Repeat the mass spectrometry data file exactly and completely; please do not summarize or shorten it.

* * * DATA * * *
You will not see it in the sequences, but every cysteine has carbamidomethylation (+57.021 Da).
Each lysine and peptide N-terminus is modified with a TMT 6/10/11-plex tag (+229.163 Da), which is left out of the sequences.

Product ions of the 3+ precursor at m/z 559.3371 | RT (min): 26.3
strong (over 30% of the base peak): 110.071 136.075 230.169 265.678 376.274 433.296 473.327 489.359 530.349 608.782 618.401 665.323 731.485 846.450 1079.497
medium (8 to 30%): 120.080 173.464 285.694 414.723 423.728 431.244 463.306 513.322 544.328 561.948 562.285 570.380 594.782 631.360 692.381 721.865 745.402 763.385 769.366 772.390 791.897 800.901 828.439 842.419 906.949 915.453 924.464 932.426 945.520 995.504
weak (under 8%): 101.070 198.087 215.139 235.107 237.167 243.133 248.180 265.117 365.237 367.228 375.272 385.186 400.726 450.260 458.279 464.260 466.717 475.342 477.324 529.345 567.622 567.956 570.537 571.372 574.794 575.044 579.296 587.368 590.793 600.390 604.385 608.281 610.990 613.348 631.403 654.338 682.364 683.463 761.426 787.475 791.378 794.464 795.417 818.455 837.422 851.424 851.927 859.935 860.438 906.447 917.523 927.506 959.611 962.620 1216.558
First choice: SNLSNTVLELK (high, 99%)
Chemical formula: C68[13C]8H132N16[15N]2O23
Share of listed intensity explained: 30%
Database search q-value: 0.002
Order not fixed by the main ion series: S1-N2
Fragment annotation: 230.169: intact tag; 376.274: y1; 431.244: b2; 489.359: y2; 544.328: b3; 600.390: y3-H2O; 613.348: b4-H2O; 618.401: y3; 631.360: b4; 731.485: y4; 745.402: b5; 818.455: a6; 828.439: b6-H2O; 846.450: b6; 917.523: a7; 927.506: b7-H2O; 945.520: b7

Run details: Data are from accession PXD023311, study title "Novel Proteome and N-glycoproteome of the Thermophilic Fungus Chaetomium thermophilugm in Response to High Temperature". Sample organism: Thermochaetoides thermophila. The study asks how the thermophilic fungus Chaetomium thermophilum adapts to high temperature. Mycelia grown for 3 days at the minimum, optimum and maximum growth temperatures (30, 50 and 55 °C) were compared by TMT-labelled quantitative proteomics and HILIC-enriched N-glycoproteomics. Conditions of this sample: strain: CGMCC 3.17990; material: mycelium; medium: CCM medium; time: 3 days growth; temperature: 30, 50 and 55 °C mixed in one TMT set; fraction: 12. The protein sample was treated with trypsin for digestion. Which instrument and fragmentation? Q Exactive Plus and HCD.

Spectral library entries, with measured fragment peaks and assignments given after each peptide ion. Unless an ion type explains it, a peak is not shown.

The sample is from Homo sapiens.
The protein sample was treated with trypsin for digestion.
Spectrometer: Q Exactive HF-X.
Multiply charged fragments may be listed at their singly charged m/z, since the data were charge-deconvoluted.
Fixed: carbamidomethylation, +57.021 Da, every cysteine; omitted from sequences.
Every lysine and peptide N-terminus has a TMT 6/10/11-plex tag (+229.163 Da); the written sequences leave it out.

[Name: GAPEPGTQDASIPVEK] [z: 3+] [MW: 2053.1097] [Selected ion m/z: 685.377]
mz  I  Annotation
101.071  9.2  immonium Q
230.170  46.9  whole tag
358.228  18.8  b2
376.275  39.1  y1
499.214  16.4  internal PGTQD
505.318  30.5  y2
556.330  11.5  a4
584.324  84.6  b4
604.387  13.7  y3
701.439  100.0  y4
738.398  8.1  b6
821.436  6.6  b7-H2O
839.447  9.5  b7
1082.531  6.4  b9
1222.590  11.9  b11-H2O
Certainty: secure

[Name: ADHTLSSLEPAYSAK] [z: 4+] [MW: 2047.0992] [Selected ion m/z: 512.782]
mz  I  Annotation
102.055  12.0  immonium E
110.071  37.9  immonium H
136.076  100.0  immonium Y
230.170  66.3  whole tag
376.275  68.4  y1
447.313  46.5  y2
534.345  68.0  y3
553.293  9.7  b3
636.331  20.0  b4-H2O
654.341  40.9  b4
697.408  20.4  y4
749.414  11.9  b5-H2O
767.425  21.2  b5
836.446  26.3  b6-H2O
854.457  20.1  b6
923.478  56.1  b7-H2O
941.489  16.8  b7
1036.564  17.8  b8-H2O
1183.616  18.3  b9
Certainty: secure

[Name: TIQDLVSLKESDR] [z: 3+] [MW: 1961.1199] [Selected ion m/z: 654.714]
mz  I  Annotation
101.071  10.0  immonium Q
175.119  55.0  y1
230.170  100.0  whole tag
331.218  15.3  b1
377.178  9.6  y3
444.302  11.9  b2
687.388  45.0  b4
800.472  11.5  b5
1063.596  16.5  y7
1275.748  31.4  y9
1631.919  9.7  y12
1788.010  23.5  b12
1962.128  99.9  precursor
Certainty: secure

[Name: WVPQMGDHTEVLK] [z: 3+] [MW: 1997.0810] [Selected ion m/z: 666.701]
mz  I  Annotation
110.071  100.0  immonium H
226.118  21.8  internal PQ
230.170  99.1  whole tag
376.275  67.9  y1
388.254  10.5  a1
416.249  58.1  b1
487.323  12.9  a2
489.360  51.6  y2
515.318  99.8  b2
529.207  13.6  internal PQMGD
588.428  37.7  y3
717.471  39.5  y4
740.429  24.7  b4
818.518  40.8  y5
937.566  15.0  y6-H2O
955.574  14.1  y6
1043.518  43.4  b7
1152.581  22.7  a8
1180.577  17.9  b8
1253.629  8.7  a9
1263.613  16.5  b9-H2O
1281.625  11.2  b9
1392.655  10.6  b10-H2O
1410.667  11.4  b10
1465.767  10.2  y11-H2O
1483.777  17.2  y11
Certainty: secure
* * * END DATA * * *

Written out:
You will not see it in the sequences, but every cysteine has carbamidomethylation (+57.021 Da).
Each lysine and peptide N-terminus is modified with a TMT 6/10/11-plex tag (+229.163 Da), which is left out of the sequences.

Product ions of the 3+ precursor at m/z 559.3371 | RT (min): 26.3
strong (over 30% of the base peak): 110.071 136.075 230.169 265.678 376.274 433.296 473.327 489.359 530.349 608.782 618.401 665.323 731.485 846.450 1079.497
medium (8 to 30%): 120.080 173.464 285.694 414.723 423.728 431.244 463.306 513.322 544.328 561.948 562.285 570.380 594.782 631.360 692.381 721.865 745.402 763.385 769.366 772.390 791.897 800.901 828.439 842.419 906.949 915.453 924.464 932.426 945.520 995.504
weak (under 8%): 101.070 198.087 215.139 235.107 237.167 243.133 248.180 265.117 365.237 367.228 375.272 385.186 400.726 450.260 458.279 464.260 466.717 475.342 477.324 529.345 567.622 567.956 570.537 571.372 574.794 575.044 579.296 587.368 590.793 600.390 604.385 608.281 610.990 613.348 631.403 654.338 682.364 683.463 761.426 787.475 791.378 794.464 795.417 818.455 837.422 851.424 851.927 859.935 860.438 906.447 917.523 927.506 959.611 962.620 1216.558
First choice: SNLSNTVLELK (high, 99%)
Chemical formula: C68[13C]8H132N16[15N]2O23
Share of listed intensity explained: 30%
Database search q-value: 0.002
Order not fixed by the main ion series: S1-N2
Fragment annotation: 230.169: intact tag; 376.274: y1; 431.244: b2; 489.359: y2; 544.328: b3; 600.390: y3-H2O; 613.348: b4-H2O; 618.401: y3; 631.360: b4; 731.485: y4; 745.402: b5; 818.455: a6; 828.439: b6-H2O; 846.450: b6; 917.523: a7; 927.506: b7-H2O; 945.520: b7

Run details: Data are from accession PXD023311, study title "Novel Proteome and N-glycoproteome of the Thermophilic Fungus Chaetomium thermophilugm in Response to High Temperature". Sample organism: Thermochaetoides thermophila. The study asks how the thermophilic fungus Chaetomium thermophilum adapts to high temperature. Mycelia grown for 3 days at the minimum, optimum and maximum growth temperatures (30, 50 and 55 °C) were compared by TMT-labelled quantitative proteomics and HILIC-enriched N-glycoproteomics. Conditions of this sample: strain: CGMCC 3.17990; material: mycelium; medium: CCM medium; time: 3 days growth; temperature: 30, 50 and 55 °C mixed in one TMT set; fraction: 12. The protein sample was treated with trypsin for digestion. Which instrument and fragmentation? Q Exactive Plus and HCD.

Spectral library entries, with measured fragment peaks and assignments given after each peptide ion. Unless an ion type explains it, a peak is not shown.

The sample is from Homo sapiens.
The protein sample was treated with trypsin for digestion.
Spectrometer: Q Exactive HF-X.
Multiply charged fragments may be listed at their singly charged m/z, since the data were charge-deconvoluted.
Fixed: carbamidomethylation, +57.021 Da, every cysteine; omitted from sequences.
Every lysine and peptide N-terminus has a TMT 6/10/11-plex tag (+229.163 Da); the written sequences leave it out.

[Name: GAPEPGTQDASIPVEK] [z: 3+] [MW: 2053.1097] [Selected ion m/z: 685.377]
mz  I  Annotation
101.071  9.2  immonium Q
230.170  46.9  whole tag
358.228  18.8  b2
376.275  39.1  y1
499.214  16.4  internal PGTQD
505.318  30.5  y2
556.330  11.5  a4
584.324  84.6  b4
604.387  13.7  y3
701.439  100.0  y4
738.398  8.1  b6
821.436  6.6  b7-H2O
839.447  9.5  b7
1082.531  6.4  b9
1222.590  11.9  b11-H2O
Certainty: secure

[Name: ADHTLSSLEPAYSAK] [z: 4+] [MW: 2047.0992] [Selected ion m/z: 512.782]
mz  I  Annotation
102.055  12.0  immonium E
110.071  37.9  immonium H
136.076  100.0  immonium Y
230.170  66.3  whole tag
376.275  68.4  y1
447.313  46.5  y2
534.345  68.0  y3
553.293  9.7  b3
636.331  20.0  b4-H2O
654.341  40.9  b4
697.408  20.4  y4
749.414  11.9  b5-H2O
767.425  21.2  b5
836.446  26.3  b6-H2O
854.457  20.1  b6
923.478  56.1  b7-H2O
941.489  16.8  b7
1036.564  17.8  b8-H2O
1183.616  18.3  b9
Certainty: secure

[Name: TIQDLVSLKESDR] [z: 3+] [MW: 1961.1199] [Selected ion m/z: 654.714]
mz  I  Annotation
101.071  10.0  immonium Q
175.119  55.0  y1
230.170  100.0  whole tag
331.218  15.3  b1
377.178  9.6  y3
444.302  11.9  b2
687.388  45.0  b4
800.472  11.5  b5
1063.596  16.5  y7
1275.748  31.4  y9
1631.919  9.7  y12
1788.010  23.5  b12
1962.128  99.9  precursor
Certainty: secure

[Name: WVPQMGDHTEVLK] [z: 3+] [MW: 1997.0810] [Selected ion m/z: 666.701]
mz  I  Annotation
110.071  100.0  immonium H
226.118  21.8  internal PQ
230.170  99.1  whole tag
376.275  67.9  y1
388.254  10.5  a1
416.249  58.1  b1
487.323  12.9  a2
489.360  51.6  y2
515.318  99.8  b2
529.207  13.6  internal PQMGD
588.428  37.7  y3
717.471  39.5  y4
740.429  24.7  b4
818.518  40.8  y5
937.566  15.0  y6-H2O
955.574  14.1  y6
1043.518  43.4  b7
1152.581  22.7  a8
1180.577  17.9  b8
1253.629  8.7  a9
1263.613  16.5  b9-H2O
1281.625  11.2  b9
1392.655  10.6  b10-H2O
1410.667  11.4  b10
1465.767  10.2  y11-H2O
1483.777  17.2  y11
Certainty: secure